Andy Steingold was re-elected as mayor of Safety Harbor Tuesday night, winning a tightly contested race by a slim margin over incumbent Joe Ayoub.
Although the results will not be official for another ten days or so, the Pinellas County Supervisor of Elections is reporting these as the final numbers following a busy day at the polls:
- Joe Ayoub – 2,609 (43.3 percent)
- Nancy Besore – 717 (11.9 percent)
- Andy Steingold – 2,699 (44.8 percent)
“This was probably the most contentious race I’ve ever been involved with, and I’m humbled to win by a very slim margin,” Steingold said from his victory party at Beef ‘O’ Brady’s in Safety Harbor.
“I know my job will include earning the people’s confidence in my leadership,” he added. “My intentions are noble. I have no ulterior motives other than to serve the will of the people and ensure Safety Harbor’s small town charm is preserved.”
The mayoral race was contentious right from the start, with Steingold and Ayoub trading barbs at a candidate forum in January, and the animosity continued right up until election eve, when a news report showing an Ayoub supporter stealing Steingold’s campaign signs aired.
After the election, Steingold complimented his opponent and shrugged off the “sign-gate” controversy.
“It was a very, very contentious race,” Steingold said. “But sign wars go on in every campaign, and sometimes you have overzealous supporters that the candidates are not responsible for.”
“I thank Joe for a tough race, and I wish him all the best,” he added. “I respect Joe and the campaign he ran.”
Steingold said he is eager to get started on his new term in office and pick up where he left off.
He was forced to step down as mayor in July of 2012 when he decided to run for circuit court judge.
After losing that race, he waited until the last minute to enter this special election to fill the vacant congressional seat held by the late CW Bill Young.
Regarding the eleventh hour entry, he said it was the urging of his supporters and his desire to guide the city into the future that made him jump back in to the political arena.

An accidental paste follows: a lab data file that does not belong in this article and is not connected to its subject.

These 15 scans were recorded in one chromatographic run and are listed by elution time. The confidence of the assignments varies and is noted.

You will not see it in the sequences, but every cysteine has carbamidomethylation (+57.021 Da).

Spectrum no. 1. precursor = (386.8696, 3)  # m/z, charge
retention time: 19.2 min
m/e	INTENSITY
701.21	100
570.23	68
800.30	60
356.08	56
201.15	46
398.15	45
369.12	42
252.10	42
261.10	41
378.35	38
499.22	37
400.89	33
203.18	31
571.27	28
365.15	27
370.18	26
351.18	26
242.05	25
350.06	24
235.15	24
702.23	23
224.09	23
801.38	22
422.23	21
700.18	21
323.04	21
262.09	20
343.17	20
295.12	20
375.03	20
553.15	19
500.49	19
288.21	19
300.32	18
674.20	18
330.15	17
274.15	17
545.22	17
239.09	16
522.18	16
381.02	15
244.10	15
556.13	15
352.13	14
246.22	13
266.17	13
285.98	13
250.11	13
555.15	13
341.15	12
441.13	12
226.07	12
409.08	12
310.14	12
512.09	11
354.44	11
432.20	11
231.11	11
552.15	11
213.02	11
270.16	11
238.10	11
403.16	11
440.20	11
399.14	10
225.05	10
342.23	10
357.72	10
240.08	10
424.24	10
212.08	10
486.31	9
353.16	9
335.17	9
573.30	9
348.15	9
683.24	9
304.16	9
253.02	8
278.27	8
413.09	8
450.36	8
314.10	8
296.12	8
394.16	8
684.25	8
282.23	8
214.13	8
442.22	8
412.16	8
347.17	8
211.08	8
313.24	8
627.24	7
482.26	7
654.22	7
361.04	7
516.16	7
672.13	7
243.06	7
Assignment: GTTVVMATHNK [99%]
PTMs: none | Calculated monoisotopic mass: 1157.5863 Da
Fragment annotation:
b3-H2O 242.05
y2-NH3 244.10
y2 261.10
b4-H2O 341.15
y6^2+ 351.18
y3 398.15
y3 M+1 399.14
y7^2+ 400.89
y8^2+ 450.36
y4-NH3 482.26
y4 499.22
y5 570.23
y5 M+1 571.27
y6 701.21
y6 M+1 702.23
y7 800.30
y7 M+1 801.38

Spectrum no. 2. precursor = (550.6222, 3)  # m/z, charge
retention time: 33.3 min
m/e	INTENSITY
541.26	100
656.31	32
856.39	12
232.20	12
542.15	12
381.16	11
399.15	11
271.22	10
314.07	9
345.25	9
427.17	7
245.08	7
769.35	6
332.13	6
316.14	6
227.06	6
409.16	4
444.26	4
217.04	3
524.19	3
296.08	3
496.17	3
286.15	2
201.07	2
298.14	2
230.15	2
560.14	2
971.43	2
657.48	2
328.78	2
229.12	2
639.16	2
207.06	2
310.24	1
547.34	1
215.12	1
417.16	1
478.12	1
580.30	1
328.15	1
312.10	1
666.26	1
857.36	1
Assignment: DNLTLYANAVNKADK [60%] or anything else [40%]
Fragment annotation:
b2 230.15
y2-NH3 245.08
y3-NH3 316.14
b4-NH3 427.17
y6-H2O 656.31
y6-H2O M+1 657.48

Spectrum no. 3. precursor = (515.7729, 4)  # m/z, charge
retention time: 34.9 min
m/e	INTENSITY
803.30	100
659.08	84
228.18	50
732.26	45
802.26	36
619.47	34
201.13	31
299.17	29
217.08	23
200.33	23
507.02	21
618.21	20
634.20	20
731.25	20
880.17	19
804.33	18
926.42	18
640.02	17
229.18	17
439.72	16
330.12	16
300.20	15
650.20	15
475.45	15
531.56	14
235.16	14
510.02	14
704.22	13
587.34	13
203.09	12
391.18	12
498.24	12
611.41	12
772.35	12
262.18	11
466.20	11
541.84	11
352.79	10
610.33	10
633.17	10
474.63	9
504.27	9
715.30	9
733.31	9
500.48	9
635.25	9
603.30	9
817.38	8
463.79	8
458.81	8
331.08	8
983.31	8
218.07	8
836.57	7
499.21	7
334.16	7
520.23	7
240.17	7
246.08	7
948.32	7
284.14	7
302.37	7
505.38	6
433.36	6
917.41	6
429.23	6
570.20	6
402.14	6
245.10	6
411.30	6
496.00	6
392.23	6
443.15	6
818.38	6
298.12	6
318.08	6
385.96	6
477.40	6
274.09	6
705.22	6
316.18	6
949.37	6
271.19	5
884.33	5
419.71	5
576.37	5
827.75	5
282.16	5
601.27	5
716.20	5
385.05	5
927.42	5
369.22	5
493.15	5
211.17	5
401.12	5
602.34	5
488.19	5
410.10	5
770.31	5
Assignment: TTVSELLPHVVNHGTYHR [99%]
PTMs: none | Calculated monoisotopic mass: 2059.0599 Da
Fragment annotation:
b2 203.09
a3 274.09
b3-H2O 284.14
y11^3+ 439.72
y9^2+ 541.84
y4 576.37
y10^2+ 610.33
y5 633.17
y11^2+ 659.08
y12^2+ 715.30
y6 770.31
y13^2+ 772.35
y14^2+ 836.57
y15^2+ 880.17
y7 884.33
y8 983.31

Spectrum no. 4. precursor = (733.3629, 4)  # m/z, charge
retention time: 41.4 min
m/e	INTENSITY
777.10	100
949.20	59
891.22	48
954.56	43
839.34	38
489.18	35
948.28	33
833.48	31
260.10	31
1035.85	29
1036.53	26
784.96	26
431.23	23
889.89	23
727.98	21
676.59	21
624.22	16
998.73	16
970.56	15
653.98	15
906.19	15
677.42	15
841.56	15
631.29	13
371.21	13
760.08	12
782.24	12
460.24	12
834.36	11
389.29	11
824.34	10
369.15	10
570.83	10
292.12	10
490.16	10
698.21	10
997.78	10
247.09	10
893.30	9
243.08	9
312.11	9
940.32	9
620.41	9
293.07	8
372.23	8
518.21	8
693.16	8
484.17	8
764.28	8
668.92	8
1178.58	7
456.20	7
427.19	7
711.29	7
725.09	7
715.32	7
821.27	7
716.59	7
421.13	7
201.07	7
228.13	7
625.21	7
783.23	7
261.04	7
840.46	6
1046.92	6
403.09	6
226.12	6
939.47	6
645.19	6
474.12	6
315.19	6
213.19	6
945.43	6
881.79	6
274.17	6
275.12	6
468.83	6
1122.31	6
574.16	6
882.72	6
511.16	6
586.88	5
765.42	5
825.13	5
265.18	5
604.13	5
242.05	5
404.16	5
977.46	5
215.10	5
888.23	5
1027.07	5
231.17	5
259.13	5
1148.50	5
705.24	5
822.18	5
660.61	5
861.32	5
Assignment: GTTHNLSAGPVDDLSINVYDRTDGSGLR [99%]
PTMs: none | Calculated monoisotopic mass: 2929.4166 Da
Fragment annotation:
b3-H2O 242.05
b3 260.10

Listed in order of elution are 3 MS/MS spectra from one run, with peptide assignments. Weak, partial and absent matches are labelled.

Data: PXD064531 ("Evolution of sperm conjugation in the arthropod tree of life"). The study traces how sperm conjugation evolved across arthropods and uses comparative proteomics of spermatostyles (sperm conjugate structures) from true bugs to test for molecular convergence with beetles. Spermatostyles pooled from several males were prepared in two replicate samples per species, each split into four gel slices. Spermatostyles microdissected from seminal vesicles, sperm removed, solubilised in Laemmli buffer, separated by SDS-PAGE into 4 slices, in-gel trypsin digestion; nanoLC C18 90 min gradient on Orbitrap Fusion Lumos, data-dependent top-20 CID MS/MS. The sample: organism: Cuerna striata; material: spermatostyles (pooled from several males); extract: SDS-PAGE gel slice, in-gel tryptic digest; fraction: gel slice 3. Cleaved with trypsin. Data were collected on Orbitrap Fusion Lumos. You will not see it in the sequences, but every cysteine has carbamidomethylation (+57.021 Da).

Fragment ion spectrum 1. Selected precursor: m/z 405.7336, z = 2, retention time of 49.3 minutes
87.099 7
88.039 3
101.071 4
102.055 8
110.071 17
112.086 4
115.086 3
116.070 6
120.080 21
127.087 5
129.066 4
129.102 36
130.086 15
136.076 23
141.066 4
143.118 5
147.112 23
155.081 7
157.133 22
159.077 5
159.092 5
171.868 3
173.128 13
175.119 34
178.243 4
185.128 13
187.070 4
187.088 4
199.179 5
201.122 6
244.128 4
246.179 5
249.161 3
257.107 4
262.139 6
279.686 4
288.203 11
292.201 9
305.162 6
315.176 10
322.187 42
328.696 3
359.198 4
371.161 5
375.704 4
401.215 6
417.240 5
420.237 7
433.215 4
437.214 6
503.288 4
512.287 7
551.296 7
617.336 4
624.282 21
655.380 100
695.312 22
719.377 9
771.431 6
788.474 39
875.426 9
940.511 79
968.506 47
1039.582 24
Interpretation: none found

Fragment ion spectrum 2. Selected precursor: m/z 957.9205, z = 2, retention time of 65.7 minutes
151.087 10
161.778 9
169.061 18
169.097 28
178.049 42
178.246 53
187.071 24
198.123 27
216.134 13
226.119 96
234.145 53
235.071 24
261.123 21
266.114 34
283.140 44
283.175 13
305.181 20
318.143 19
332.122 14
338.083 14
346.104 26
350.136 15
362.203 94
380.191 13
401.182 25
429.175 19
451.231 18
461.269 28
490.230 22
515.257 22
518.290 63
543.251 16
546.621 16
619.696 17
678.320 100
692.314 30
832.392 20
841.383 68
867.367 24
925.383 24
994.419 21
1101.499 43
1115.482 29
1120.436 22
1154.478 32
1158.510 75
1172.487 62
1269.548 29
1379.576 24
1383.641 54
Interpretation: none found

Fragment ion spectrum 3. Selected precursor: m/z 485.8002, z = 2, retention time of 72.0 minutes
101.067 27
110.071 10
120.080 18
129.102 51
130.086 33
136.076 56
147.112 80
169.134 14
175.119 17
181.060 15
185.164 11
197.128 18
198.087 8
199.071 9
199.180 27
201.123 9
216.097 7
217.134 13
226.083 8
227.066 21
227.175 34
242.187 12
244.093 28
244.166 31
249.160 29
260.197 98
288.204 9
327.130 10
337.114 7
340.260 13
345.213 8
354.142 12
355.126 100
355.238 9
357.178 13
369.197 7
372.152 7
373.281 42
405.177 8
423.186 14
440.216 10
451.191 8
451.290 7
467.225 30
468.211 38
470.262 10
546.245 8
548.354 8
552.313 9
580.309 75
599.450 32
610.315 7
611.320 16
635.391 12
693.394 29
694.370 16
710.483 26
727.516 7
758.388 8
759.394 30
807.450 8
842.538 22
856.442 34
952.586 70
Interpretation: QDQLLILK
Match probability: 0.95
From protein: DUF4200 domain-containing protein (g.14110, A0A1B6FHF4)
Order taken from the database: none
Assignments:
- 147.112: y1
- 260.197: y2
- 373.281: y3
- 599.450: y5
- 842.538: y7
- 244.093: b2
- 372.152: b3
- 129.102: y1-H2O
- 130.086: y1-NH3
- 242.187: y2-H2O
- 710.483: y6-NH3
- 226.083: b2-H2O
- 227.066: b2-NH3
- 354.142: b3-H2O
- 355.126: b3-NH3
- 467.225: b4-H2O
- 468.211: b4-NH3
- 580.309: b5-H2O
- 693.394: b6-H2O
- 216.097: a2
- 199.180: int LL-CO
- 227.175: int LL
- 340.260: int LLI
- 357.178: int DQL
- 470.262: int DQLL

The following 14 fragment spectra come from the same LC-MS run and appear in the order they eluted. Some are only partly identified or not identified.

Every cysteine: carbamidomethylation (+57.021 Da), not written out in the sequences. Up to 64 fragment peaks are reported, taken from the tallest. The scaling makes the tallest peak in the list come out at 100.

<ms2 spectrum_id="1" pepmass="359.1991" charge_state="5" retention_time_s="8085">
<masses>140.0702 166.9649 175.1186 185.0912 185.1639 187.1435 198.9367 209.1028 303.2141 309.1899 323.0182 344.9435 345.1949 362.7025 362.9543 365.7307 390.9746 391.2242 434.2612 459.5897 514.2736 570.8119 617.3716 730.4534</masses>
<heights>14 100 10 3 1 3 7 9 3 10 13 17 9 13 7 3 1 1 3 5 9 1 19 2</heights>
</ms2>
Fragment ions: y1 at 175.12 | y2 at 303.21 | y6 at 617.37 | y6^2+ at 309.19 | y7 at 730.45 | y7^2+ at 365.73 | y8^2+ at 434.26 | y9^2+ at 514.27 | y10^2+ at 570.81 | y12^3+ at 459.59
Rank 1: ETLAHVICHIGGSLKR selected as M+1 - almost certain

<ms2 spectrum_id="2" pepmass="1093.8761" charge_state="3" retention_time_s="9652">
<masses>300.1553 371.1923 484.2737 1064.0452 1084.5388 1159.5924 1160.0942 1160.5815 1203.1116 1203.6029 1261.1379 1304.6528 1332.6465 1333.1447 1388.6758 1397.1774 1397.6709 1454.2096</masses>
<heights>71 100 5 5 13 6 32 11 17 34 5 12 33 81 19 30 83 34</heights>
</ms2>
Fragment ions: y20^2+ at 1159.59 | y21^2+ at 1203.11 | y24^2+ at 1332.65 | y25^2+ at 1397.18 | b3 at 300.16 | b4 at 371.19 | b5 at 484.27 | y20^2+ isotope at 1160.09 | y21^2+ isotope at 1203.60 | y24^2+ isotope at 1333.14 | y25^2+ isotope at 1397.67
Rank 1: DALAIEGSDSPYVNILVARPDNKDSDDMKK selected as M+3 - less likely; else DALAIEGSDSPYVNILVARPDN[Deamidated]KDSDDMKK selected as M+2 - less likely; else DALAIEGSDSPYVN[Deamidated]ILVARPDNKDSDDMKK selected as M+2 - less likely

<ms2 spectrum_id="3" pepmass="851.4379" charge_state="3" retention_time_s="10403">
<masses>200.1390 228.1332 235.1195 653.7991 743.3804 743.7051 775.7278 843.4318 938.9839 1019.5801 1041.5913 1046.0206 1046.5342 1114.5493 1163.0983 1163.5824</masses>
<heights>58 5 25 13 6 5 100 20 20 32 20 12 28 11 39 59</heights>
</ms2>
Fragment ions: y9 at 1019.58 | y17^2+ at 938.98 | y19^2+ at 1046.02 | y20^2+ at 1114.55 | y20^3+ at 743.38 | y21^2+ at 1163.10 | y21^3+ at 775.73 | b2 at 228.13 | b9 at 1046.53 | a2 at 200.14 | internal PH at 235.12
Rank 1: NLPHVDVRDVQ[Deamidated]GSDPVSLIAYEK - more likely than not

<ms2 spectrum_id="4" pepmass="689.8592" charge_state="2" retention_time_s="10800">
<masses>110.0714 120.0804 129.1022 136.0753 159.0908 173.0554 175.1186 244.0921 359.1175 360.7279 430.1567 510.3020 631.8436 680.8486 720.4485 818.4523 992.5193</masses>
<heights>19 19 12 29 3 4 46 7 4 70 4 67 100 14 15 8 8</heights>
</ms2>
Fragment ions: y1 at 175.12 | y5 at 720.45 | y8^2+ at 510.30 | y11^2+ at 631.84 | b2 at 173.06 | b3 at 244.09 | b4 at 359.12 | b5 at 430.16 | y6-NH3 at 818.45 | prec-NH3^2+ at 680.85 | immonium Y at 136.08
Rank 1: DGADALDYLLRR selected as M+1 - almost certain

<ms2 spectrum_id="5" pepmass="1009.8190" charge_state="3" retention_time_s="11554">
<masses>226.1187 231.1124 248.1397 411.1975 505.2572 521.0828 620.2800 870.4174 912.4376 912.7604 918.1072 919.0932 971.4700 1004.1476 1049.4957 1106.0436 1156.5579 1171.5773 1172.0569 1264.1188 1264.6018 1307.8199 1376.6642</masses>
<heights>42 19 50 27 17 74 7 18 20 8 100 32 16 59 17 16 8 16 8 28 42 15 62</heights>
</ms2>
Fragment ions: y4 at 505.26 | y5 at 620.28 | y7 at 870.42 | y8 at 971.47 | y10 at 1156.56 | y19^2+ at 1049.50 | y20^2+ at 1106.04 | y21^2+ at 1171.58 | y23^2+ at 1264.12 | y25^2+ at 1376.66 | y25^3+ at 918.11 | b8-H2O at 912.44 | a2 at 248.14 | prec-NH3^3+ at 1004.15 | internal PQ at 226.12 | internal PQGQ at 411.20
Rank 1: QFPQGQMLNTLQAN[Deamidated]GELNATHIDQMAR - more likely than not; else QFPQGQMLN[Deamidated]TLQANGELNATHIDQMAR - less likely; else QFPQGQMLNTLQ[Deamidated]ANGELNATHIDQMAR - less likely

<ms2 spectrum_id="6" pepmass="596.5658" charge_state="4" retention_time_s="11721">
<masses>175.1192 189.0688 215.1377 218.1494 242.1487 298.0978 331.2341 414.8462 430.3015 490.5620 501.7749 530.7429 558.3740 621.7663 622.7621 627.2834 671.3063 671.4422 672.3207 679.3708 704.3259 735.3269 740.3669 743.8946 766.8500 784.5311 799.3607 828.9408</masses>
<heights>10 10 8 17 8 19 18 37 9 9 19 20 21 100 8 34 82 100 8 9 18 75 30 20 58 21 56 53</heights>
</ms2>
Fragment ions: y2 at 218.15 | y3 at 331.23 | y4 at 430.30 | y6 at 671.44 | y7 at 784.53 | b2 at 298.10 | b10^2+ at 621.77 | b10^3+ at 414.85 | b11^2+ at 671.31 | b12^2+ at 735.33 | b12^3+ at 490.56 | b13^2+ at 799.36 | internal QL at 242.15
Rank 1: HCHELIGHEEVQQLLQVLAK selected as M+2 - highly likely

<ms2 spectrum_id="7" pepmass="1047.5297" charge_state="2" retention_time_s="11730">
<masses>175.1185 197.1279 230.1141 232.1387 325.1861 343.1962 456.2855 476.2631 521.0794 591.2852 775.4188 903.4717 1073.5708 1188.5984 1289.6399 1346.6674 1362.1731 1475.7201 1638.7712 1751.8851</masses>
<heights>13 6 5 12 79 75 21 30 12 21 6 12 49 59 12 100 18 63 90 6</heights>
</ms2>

“I had no intention of running for mayor except for the fact that there was a number of people who called and asked me to run because they were dissatisfied with the direction of the city,” he said. “It was a 60 day rush to get here, and I’m ready to get back to work.”
“I’ve got a lot of people to thank, because this campaign was not about me,” he added. “It was about the people of Safety Harbor, whom I look forward to serving again.”
In addition to the mayoral race, two new city commissioners were elected on Tuesday: Andy Zodrow for Seat 3, and Carlos Diaz for Seat 4.
These are the final numbers for those races:
- Dean Harmeson – 2,217 (40.4 percent)
- Andy Zodrow – 3,268 (59.6 percent)
- Carlos Diaz – 2,880 (51.3 percent)
- Ray R. Irvin – 2,732 (48.7 percent)
Zodrow, an environmental lawyer and relative unknown in city government circles, said he wasn’t surprised by his overwhelming victory over Planning and Zoning board member Dean Harmeson.
“I was pretty confident, but you never know,” he said afterwards at the Beef ‘O’ Brady’s gathering. “I walked and talked to a lot of people, and it’s really profound to see that people care so much about the city.”
Besore, meanwhile, said she had no regrets about stepping down as commissioner to run for mayor, even though she “got clobbered,” as she put it.
“I wanted a referendum, and I got a referendum,” she said. “The voters have spoken, and they resoundingly said they don’t want me.”
“But that’s ok. I enjoyed my service, the voters spoke, and I don’t have any regrets.”
Stay with Safety Harbor Connect for continued coverage of the 2014 municipal election this week.